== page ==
Even just writing about it makes me emotional and unbelievably grateful for having had such a life experience of spending time with them. They have touched my life forever in a very profound way.  And I just know they are going to do that for everyone who reads their stories as well.

Q: Anything else you’d like readers to know about My Recovery or eating disorders in general?

A: One of the things I am so proud about in My Recovery is that it contains no mention of weights, calories or extreme ritualistic behaviours.  I, and all the survivors in the book, wanted My Recovery to be something that would, as far as possible, not trigger others in their recovery path or make them feel as if they had to compare themselves to anyone else’s journey.

Many times I have had those in recovery tell me that while they have been fascinated and wanted to connect with the stories of others – that they found it very hard to read about things such as what someone weighed or the calories they were consuming without then turning that information on themselves.

For anyone who reads My Recovery they will soon realize that that type of information is not necessary to convey the pain and reality of what it is like to be living with an eating disorder; and that in fact, those things are merely the surface result of much deeper issues that are crying out to be addressed, supported and loved.

I’m also thrilled that all profits from My Recovery are being donated to The Butterfly Foundation, Australia’s largest charitable foundation supporting people with eating disorders and negative body image.  I love the fact that these stories of courage and triumph are now going to help others who are still struggling and need extra support to either continue their recovery path or begin it.

More About Julie Parker: 

Julie Parker is a certified coach and clinical counsellor for women who want to shine with passion, confidence and unshakable self-respect – and take magnificent strides towards beautiful bodies, beautiful businesses and beautiful lives. Through 1:1 sessions, both in person in Melbourne and virtually around the world, Julie’s clients sift through their dreams, set crystalline goals, dissolve limiting beliefs and celebrate their successes as they begin to live their song. AtBeautiful You, Julie shares inspiring images and empowering words to help women cherish their bodies and claim their brilliance. Her first book My Recovery: Inspiring Stories, Recovery Tips and Messages of Hope from Eating Disorder Survivors is available worldwide in print and e-formats at Momentum Books.  All proceeds from My Recovery are being donated to The Butterfly Foundation.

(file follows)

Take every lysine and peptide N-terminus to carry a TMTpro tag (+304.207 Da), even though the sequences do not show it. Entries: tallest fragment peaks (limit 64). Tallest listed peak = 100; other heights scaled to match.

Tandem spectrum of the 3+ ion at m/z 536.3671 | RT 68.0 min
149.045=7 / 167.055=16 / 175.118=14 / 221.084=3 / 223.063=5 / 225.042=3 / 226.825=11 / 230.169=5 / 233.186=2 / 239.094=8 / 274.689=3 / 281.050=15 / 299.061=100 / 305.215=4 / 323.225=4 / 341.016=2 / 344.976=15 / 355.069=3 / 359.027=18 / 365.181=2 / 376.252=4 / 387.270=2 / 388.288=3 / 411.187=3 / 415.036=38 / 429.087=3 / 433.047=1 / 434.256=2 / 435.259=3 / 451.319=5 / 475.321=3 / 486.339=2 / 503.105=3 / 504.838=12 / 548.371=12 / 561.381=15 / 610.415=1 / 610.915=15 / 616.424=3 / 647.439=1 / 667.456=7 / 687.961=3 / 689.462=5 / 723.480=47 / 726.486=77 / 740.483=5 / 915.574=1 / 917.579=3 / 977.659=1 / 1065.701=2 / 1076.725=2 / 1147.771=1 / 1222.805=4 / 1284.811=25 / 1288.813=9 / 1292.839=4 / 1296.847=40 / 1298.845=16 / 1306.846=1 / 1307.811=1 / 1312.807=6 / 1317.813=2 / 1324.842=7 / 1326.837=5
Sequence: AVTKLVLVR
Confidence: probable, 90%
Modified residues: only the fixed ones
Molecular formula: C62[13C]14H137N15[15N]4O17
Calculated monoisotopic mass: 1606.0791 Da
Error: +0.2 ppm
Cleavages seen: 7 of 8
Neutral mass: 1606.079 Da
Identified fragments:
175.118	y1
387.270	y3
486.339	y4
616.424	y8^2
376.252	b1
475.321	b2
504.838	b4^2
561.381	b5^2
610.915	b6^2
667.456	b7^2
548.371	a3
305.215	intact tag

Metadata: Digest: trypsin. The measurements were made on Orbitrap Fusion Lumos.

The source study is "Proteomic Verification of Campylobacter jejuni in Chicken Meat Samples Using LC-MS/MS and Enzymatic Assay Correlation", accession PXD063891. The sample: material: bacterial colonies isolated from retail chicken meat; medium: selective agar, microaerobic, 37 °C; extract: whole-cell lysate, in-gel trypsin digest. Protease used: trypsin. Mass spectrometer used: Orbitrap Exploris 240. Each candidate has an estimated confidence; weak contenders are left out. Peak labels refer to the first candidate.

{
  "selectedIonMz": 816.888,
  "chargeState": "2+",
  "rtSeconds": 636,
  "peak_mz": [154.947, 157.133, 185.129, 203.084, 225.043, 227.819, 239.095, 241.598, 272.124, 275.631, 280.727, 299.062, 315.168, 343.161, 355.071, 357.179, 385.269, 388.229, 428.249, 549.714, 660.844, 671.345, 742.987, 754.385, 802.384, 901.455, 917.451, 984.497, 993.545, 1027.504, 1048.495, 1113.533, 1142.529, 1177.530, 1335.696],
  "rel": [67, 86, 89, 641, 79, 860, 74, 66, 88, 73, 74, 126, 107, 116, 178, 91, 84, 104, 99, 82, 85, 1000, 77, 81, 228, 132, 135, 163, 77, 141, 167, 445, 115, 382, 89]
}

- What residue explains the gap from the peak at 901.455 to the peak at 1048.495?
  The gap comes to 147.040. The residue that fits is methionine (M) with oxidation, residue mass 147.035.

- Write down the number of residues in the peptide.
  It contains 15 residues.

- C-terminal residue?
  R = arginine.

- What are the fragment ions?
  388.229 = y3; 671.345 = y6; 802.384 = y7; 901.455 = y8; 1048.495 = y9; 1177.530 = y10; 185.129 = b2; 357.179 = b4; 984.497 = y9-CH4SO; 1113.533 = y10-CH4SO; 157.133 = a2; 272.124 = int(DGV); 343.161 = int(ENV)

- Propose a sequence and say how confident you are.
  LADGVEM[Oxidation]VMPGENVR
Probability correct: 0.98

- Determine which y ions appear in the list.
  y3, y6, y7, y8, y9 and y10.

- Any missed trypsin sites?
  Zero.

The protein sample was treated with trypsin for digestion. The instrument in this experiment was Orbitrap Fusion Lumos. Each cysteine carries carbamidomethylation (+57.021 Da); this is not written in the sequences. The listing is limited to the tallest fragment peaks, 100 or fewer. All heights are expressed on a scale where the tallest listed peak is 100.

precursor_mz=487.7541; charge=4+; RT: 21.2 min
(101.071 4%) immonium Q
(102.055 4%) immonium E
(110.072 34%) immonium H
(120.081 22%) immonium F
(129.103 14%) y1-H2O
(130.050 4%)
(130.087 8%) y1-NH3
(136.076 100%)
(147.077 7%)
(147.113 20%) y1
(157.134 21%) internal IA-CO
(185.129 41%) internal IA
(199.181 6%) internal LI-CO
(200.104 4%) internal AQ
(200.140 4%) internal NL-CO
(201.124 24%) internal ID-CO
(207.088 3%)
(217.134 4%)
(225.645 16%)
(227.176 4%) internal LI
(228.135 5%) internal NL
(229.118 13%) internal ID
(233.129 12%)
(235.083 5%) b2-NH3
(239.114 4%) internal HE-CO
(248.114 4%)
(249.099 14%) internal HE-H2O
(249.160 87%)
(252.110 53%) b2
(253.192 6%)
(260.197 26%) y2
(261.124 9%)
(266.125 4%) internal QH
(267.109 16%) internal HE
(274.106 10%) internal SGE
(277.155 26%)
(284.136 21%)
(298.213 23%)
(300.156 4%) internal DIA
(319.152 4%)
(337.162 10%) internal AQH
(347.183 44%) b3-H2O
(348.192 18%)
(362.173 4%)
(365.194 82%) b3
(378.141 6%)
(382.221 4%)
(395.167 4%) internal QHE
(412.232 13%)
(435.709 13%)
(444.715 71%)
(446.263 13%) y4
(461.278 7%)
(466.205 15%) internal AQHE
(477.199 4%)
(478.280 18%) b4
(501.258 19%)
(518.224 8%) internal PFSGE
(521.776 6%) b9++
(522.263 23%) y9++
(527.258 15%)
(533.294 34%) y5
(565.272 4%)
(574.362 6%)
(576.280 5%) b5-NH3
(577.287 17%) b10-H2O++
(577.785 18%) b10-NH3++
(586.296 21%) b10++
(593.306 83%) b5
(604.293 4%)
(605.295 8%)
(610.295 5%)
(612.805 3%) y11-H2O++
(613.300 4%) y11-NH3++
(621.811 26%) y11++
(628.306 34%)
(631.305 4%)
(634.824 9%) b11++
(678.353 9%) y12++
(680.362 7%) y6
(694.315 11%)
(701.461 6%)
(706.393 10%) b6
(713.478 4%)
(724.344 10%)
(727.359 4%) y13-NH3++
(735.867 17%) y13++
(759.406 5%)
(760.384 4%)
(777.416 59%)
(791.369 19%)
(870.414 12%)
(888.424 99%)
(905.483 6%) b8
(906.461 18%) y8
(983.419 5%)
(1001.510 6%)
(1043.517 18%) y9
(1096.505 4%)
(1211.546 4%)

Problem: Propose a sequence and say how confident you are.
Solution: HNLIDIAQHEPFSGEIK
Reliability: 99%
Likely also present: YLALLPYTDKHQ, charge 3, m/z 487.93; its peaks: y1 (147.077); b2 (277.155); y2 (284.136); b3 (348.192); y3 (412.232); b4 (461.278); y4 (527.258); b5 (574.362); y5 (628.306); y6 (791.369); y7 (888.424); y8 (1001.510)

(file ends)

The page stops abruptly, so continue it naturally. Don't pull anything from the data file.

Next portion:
Thanks so much to Julie for sharing her beautiful words and book with us! Don’t forget that Julie is generously giving away two copies of My Recovery. Enter to win here!

“Recovery From An Eating Disorder Is Possible For All”: Part 2 With Julie Parker

Margarita Tartakovsky, MS

Margarita is an associate editor at She writes about everything from taking compassionate care of yourself at any weight, shape, and size, to coping healthfully with difficult emotions. Her goal is to give readers practical, empowering tips to better their lives, and to remind you that whatever you're struggling with, you're never, ever alone.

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APA Reference
Tartakovsky, M. (2012). “Recovery From An Eating Disorder Is Possible For All”: Part 2 With Julie Parker. Psych Central. Retrieved on August 15, 2020, from


Last updated: 9 Sep 2012